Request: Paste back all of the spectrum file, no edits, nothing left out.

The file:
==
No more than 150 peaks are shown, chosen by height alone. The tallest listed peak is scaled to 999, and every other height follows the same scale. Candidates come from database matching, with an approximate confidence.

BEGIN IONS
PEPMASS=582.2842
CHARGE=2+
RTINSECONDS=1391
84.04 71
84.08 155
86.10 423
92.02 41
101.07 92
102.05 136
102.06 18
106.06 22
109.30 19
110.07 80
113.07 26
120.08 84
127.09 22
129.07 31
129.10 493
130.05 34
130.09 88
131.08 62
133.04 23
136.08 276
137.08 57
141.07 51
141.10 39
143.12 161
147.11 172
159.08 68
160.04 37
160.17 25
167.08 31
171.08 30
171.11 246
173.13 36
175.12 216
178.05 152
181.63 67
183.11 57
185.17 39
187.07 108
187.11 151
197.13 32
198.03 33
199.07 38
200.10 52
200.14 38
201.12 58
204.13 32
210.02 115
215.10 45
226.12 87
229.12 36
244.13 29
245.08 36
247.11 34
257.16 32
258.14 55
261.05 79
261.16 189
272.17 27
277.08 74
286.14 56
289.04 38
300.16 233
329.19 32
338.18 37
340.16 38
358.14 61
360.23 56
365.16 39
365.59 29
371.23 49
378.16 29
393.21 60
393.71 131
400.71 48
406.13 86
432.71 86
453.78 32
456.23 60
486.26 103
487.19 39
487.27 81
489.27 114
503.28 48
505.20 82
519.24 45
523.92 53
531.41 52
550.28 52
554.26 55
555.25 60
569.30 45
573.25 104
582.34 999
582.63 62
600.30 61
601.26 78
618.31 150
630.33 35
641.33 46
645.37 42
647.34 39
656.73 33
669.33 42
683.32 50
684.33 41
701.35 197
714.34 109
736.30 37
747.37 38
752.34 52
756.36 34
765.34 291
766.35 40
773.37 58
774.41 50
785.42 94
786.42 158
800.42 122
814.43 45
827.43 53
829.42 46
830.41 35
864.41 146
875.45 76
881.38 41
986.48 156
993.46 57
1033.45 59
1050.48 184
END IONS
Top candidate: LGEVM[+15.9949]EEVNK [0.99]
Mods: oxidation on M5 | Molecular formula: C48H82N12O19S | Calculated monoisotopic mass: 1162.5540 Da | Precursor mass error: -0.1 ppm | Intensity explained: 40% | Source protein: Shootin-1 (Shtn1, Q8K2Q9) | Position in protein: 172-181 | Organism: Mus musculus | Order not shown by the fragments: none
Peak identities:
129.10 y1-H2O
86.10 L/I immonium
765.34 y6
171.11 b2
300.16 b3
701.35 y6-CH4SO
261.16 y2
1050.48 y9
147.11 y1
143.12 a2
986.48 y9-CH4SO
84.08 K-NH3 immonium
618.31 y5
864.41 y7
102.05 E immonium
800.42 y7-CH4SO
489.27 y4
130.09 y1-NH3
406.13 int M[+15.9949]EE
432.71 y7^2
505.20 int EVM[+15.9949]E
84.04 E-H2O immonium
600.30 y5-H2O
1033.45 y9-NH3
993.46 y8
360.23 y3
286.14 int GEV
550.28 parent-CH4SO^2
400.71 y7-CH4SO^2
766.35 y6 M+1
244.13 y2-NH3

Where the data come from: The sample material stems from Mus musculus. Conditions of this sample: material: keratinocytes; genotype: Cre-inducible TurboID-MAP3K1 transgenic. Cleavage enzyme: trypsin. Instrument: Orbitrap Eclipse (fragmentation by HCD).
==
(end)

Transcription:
No more than 150 peaks are shown, chosen by height alone. The tallest listed peak is scaled to 999, and every other height follows the same scale. Candidates come from database matching, with an approximate confidence.

BEGIN IONS
PEPMASS=582.2842
CHARGE=2+
RTINSECONDS=1391
84.04 71
84.08 155
86.10 423
92.02 41
101.07 92
102.05 136
102.06 18
106.06 22
109.30 19
110.07 80
113.07 26
120.08 84
127.09 22
129.07 31
129.10 493
130.05 34
130.09 88
131.08 62
133.04 23
136.08 276
137.08 57
141.07 51
141.10 39
143.12 161
147.11 172
159.08 68
160.04 37
160.17 25
167.08 31
171.08 30
171.11 246
173.13 36
175.12 216
178.05 152
181.63 67
183.11 57
185.17 39
187.07 108
187.11 151
197.13 32
198.03 33
199.07 38
200.10 52
200.14 38
201.12 58
204.13 32
210.02 115
215.10 45
226.12 87
229.12 36
244.13 29
245.08 36
247.11 34
257.16 32
258.14 55
261.05 79
261.16 189
272.17 27
277.08 74
286.14 56
289.04 38
300.16 233
329.19 32
338.18 37
340.16 38
358.14 61
360.23 56
365.16 39
365.59 29
371.23 49
378.16 29
393.21 60
393.71 131
400.71 48
406.13 86
432.71 86
453.78 32
456.23 60
486.26 103
487.19 39
487.27 81
489.27 114
503.28 48
505.20 82
519.24 45
523.92 53
531.41 52
550.28 52
554.26 55
555.25 60
569.30 45
573.25 104
582.34 999
582.63 62
600.30 61
601.26 78
618.31 150
630.33 35
641.33 46
645.37 42
647.34 39
656.73 33
669.33 42
683.32 50
684.33 41
701.35 197
714.34 109
736.30 37
747.37 38
752.34 52
756.36 34
765.34 291
766.35 40
773.37 58
774.41 50
785.42 94
786.42 158
800.42 122
814.43 45
827.43 53
829.42 46
830.41 35
864.41 146
875.45 76
881.38 41
986.48 156
993.46 57
1033.45 59
1050.48 184
END IONS
Top candidate: LGEVM[+15.9949]EEVNK [0.99]
Mods: oxidation on M5 | Molecular formula: C48H82N12O19S | Calculated monoisotopic mass: 1162.5540 Da | Precursor mass error: -0.1 ppm | Intensity explained: 40% | Source protein: Shootin-1 (Shtn1, Q8K2Q9) | Position in protein: 172-181 | Organism: Mus musculus | Order not shown by the fragments: none
Peak identities:
129.10 y1-H2O
86.10 L/I immonium
765.34 y6
171.11 b2
300.16 b3
701.35 y6-CH4SO
261.16 y2
1050.48 y9
147.11 y1
143.12 a2
986.48 y9-CH4SO
84.08 K-NH3 immonium
618.31 y5
864.41 y7
102.05 E immonium
800.42 y7-CH4SO
489.27 y4
130.09 y1-NH3
406.13 int M[+15.9949]EE
432.71 y7^2
505.20 int EVM[+15.9949]E
84.04 E-H2O immonium
600.30 y5-H2O
1033.45 y9-NH3
993.46 y8
360.23 y3
286.14 int GEV
550.28 parent-CH4SO^2
400.71 y7-CH4SO^2
766.35 y6 M+1
244.13 y2-NH3

Where the data come from: The sample material stems from Mus musculus. Conditions of this sample: material: keratinocytes; genotype: Cre-inducible TurboID-MAP3K1 transgenic. Cleavage enzyme: trypsin. Instrument: Orbitrap Eclipse (fragmentation by HCD).